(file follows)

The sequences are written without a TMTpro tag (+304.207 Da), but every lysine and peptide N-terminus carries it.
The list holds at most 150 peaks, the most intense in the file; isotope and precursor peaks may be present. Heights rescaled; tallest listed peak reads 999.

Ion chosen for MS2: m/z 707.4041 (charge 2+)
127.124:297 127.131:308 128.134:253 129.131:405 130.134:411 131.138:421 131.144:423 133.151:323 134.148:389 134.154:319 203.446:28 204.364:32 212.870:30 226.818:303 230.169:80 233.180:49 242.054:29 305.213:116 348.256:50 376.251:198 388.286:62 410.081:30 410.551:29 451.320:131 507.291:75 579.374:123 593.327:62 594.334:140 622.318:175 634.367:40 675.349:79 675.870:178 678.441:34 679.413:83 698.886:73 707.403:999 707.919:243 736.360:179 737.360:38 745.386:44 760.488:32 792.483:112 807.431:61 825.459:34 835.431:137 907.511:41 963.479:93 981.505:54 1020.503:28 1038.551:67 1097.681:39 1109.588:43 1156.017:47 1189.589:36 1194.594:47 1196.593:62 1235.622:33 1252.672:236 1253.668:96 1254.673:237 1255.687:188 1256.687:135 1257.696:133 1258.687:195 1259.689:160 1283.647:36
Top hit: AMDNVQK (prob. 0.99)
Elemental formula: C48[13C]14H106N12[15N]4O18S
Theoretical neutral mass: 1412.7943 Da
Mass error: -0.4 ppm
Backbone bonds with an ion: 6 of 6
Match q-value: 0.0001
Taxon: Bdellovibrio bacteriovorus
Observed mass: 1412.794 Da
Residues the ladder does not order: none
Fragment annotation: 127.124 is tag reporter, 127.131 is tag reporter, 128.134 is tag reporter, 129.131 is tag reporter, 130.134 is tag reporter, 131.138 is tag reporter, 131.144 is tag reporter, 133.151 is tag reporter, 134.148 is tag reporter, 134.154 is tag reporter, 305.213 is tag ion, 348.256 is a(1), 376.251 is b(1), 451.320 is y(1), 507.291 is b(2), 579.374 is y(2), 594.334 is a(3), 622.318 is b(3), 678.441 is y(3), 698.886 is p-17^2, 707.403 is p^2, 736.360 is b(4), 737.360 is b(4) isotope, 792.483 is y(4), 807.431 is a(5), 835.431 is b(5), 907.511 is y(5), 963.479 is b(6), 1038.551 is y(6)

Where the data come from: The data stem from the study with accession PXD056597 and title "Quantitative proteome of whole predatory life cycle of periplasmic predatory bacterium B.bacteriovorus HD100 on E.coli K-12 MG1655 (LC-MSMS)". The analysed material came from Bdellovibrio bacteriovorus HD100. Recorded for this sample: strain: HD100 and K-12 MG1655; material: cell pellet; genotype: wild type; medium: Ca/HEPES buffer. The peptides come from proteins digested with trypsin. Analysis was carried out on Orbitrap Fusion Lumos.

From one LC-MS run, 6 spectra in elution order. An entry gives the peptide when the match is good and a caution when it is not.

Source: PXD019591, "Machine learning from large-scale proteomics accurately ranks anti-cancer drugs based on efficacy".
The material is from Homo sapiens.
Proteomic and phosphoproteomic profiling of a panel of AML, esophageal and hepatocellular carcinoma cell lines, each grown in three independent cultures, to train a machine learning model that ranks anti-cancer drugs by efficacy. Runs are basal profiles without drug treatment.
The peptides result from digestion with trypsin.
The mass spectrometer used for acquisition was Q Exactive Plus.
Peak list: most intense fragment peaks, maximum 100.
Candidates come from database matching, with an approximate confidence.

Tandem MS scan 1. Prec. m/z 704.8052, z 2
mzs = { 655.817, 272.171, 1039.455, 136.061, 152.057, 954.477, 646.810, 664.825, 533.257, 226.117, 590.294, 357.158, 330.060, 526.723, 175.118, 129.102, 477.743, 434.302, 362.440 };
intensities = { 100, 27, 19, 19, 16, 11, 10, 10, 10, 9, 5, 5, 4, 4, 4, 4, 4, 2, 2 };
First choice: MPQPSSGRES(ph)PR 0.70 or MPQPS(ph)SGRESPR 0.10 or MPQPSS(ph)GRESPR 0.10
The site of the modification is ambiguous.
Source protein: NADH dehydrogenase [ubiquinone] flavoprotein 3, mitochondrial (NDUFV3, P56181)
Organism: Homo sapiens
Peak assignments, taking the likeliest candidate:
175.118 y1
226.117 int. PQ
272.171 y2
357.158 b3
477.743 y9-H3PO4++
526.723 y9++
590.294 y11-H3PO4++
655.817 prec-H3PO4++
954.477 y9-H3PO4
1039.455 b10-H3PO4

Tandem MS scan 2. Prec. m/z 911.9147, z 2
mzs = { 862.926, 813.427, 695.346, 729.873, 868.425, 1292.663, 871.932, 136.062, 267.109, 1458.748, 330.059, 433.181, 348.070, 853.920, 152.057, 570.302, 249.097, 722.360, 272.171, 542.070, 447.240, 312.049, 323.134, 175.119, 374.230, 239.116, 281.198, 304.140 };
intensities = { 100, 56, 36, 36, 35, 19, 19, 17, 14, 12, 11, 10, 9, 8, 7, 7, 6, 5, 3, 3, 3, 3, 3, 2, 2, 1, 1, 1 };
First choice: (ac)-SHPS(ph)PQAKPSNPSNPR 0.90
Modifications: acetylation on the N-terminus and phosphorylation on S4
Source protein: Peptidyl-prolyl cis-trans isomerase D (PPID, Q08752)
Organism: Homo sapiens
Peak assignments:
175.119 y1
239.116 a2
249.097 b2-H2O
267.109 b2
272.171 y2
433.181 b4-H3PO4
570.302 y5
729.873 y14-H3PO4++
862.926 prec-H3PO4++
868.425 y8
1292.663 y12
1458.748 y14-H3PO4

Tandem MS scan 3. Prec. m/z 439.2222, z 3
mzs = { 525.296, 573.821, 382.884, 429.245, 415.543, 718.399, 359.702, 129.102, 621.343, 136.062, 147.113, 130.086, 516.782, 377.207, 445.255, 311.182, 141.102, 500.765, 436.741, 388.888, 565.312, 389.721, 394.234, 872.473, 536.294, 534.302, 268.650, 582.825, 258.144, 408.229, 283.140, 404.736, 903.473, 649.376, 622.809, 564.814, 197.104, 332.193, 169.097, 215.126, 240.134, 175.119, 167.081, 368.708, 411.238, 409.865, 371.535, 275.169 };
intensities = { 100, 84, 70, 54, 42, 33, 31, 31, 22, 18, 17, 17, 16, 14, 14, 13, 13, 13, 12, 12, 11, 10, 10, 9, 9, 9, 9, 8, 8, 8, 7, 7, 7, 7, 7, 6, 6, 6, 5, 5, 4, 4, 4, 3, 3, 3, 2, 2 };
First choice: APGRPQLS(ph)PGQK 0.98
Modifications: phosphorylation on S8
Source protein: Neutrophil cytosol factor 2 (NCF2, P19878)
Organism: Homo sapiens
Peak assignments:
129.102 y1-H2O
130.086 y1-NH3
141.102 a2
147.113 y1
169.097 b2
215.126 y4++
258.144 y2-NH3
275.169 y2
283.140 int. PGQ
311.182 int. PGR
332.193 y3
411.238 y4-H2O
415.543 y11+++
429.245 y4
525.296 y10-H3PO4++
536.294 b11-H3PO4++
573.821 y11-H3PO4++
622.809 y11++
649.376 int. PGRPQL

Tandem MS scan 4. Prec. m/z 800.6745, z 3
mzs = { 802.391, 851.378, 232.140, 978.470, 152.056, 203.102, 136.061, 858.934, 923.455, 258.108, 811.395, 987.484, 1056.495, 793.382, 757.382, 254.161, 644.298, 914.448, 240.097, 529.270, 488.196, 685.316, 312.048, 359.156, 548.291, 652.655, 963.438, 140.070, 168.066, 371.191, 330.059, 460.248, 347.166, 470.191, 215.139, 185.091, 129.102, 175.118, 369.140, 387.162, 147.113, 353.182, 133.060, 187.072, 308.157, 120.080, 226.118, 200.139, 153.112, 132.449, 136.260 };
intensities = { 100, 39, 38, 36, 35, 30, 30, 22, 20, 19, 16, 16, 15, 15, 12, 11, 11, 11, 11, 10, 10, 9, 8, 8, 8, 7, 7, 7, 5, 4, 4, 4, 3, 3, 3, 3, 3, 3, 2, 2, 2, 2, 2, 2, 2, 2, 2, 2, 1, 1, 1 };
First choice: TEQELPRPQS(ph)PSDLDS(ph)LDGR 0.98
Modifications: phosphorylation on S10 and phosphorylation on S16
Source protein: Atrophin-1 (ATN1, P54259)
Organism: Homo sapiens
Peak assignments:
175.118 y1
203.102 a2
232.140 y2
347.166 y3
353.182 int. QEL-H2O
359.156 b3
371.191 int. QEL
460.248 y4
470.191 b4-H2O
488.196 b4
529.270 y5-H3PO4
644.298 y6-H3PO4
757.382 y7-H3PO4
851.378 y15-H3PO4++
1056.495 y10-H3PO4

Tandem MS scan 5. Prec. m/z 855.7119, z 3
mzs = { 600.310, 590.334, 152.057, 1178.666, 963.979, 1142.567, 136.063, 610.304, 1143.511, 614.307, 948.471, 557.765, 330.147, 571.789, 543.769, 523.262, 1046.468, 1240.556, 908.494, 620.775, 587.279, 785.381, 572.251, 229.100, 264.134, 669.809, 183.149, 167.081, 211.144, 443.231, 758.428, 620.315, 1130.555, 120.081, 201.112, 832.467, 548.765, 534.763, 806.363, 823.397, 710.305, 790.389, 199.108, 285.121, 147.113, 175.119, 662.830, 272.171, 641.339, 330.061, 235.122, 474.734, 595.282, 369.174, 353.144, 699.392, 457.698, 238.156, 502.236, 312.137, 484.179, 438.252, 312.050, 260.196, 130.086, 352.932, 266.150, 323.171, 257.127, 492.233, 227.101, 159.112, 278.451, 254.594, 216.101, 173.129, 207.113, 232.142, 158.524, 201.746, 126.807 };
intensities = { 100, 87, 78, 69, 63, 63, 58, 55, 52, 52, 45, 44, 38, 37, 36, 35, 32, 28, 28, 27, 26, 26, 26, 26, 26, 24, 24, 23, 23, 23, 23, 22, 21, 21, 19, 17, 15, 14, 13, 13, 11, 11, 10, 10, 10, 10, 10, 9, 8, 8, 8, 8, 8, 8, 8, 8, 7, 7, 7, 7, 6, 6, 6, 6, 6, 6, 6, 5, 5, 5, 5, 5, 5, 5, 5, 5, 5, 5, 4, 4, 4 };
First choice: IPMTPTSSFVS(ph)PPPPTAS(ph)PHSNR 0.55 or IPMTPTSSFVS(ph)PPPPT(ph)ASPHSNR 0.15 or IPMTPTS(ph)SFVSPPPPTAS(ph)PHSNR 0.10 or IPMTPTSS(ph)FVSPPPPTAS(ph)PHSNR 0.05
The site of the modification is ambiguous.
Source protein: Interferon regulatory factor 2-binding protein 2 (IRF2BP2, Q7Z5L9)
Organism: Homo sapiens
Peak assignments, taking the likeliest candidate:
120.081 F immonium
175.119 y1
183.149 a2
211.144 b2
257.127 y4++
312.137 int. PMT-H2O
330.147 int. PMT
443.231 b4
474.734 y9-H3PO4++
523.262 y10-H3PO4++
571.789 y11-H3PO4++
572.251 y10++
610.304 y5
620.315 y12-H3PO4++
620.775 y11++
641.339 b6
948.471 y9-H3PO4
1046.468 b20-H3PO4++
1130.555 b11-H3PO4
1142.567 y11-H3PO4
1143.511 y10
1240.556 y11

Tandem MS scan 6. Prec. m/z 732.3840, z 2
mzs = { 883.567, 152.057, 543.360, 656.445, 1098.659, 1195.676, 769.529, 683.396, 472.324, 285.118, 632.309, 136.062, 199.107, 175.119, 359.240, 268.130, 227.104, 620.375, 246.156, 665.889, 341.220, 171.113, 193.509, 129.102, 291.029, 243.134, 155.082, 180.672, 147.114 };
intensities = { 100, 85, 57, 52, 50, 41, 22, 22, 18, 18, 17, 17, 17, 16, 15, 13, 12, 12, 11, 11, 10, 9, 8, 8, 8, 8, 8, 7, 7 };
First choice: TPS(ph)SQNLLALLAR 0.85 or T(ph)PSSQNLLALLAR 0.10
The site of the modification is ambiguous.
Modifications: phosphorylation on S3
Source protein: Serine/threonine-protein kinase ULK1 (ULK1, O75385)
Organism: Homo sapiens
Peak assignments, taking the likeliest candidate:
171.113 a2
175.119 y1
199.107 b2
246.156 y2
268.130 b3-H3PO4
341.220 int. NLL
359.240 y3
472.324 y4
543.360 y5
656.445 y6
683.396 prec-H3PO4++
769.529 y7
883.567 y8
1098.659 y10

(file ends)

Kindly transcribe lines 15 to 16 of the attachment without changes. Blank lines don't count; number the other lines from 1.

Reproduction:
Where the data come from: The data stem from the study with accession PXD056597 and title "Quantitative proteome of whole predatory life cycle of periplasmic predatory bacterium B.bacteriovorus HD100 on E.coli K-12 MG1655 (LC-MSMS)". The analysed material came from Bdellovibrio bacteriovorus HD100. Recorded for this sample: strain: HD100 and K-12 MG1655; material: cell pellet; genotype: wild type; medium: Ca/HEPES buffer. The peptides come from proteins digested with trypsin. Analysis was carried out on Orbitrap Fusion Lumos.

From one LC-MS run, 6 spectra in elution order. An entry gives the peptide when the match is good and a caution when it is not.